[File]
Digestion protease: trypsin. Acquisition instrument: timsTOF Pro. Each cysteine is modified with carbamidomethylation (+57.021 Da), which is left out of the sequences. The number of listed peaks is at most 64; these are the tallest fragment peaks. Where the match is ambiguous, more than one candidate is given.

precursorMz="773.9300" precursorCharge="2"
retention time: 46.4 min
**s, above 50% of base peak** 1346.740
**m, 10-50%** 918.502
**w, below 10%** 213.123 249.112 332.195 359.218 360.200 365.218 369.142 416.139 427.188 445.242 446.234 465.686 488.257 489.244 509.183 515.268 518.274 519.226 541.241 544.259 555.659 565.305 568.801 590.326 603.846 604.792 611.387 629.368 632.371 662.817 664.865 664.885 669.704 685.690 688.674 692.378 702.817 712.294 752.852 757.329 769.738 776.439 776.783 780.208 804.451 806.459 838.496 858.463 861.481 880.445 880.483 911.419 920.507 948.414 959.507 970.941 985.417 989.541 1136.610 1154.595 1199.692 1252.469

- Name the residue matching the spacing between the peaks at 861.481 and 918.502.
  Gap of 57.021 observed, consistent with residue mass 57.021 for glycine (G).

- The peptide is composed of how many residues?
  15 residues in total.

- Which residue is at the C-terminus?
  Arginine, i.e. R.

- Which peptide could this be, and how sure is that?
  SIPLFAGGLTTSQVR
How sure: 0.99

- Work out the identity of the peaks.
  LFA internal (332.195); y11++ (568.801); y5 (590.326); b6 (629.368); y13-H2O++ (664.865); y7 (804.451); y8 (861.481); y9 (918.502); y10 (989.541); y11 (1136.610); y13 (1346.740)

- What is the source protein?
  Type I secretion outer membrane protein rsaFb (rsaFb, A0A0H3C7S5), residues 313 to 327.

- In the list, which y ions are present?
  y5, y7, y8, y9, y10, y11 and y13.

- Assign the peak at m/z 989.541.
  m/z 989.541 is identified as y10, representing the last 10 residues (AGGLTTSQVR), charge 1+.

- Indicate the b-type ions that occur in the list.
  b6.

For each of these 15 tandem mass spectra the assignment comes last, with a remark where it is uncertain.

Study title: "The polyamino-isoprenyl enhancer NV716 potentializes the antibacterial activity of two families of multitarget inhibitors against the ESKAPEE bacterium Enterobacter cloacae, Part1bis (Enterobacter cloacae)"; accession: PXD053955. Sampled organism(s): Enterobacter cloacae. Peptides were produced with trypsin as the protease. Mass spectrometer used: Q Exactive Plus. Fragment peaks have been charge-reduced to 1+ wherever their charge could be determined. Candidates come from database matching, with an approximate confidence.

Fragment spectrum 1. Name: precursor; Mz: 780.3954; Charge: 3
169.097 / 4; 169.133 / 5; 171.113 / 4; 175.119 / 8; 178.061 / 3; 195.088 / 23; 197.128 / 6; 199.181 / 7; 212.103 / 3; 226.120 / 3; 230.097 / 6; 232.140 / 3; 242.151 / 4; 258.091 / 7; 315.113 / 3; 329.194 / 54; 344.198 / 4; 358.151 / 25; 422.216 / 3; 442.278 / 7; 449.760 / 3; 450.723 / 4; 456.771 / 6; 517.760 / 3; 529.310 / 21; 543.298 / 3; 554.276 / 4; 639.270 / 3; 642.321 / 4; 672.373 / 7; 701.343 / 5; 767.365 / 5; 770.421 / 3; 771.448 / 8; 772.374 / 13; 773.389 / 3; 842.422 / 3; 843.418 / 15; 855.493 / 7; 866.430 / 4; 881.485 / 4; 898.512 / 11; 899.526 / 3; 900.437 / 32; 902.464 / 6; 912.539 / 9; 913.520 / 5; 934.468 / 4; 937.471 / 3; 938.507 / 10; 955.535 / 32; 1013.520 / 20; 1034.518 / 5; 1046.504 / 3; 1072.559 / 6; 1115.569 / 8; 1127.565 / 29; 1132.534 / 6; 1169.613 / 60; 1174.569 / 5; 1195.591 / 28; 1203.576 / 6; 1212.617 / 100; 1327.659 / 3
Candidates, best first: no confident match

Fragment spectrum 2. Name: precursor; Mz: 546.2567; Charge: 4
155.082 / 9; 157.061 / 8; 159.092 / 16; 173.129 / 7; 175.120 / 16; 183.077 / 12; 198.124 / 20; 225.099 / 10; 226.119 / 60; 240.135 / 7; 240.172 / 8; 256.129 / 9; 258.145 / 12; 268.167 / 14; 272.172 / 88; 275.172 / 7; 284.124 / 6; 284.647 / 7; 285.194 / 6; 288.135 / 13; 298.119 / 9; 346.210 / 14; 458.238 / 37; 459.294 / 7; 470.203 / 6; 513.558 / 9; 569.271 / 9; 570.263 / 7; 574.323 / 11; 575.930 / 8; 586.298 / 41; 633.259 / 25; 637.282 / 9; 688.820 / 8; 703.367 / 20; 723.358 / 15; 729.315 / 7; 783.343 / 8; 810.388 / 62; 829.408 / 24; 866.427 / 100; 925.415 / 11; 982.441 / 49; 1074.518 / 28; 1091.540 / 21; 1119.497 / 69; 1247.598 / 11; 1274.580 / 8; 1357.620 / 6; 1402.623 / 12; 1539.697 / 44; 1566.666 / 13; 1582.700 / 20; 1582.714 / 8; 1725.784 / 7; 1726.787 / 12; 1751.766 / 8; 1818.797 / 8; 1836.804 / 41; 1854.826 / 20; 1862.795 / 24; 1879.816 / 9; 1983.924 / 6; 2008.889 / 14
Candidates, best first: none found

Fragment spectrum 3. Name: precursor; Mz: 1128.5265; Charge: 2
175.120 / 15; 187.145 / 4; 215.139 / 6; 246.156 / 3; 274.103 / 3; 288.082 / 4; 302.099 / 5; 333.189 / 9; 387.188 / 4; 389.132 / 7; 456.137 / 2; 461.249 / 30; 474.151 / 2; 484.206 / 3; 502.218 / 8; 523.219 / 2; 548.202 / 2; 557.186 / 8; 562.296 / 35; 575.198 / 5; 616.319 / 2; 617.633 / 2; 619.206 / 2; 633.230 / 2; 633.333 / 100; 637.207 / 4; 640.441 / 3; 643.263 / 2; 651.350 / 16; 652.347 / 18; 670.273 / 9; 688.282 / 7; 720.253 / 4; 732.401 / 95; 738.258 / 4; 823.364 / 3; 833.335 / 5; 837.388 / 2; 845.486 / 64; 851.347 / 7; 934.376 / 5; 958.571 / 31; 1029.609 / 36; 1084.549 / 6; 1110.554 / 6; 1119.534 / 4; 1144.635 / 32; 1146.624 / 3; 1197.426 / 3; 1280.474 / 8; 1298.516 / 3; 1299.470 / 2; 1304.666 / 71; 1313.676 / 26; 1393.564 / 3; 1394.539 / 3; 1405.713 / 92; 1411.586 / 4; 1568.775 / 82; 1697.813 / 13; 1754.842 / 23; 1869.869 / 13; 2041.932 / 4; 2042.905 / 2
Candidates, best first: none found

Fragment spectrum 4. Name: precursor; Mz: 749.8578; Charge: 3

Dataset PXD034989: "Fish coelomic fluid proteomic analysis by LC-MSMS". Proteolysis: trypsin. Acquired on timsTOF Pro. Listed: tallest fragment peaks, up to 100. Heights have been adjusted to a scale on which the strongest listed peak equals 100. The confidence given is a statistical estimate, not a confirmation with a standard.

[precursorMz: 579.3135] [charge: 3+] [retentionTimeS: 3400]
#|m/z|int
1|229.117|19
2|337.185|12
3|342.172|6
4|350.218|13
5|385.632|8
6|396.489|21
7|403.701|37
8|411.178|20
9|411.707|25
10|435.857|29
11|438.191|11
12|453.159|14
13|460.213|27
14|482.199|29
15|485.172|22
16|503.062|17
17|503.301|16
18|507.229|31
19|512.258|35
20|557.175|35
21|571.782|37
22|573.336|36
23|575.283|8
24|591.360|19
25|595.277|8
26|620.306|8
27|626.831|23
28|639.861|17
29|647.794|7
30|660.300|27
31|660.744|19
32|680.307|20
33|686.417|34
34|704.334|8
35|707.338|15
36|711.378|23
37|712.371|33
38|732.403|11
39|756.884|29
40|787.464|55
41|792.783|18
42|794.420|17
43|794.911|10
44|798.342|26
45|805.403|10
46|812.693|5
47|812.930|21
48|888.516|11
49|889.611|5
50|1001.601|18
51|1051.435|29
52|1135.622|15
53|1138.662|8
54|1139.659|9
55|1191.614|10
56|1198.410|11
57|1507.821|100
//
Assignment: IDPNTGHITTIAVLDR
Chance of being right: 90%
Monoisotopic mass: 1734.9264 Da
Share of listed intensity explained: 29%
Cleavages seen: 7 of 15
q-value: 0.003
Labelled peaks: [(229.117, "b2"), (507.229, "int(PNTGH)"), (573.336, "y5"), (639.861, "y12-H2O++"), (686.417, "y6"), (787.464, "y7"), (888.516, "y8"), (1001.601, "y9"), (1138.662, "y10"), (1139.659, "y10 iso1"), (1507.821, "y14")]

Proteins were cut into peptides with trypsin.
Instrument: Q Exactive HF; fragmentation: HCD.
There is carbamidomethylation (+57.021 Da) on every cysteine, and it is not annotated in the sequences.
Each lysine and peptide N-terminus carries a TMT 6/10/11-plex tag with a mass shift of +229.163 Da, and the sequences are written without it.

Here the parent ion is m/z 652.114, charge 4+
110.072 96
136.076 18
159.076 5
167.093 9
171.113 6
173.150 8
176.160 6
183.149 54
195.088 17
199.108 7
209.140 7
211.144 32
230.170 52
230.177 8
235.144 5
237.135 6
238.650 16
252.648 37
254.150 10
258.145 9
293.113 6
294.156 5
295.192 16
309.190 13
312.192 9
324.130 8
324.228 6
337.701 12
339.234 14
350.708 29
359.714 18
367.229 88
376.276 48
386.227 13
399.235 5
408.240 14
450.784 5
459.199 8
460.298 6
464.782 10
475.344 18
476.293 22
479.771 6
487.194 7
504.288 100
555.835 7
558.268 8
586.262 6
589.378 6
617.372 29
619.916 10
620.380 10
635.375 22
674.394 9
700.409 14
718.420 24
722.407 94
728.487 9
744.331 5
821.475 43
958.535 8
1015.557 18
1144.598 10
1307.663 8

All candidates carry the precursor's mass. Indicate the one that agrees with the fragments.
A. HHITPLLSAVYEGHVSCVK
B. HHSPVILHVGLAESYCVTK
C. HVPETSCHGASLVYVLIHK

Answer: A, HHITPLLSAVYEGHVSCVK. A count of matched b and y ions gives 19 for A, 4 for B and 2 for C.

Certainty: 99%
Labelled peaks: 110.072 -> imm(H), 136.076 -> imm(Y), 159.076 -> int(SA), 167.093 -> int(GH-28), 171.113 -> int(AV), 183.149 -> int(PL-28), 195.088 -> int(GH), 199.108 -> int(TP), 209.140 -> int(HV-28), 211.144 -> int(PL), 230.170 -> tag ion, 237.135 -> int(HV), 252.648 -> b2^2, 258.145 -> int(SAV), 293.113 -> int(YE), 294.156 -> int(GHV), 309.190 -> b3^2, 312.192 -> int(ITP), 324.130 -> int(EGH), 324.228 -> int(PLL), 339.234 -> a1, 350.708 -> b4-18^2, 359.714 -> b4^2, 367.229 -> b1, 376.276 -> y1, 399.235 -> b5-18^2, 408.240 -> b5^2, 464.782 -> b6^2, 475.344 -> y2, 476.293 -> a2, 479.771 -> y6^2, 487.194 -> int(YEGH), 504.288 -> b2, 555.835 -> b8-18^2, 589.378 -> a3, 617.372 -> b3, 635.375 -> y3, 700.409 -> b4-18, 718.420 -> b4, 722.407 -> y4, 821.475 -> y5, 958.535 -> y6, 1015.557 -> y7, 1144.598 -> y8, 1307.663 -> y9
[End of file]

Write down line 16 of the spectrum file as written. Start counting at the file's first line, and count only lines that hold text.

- Work out the identity of the peaks.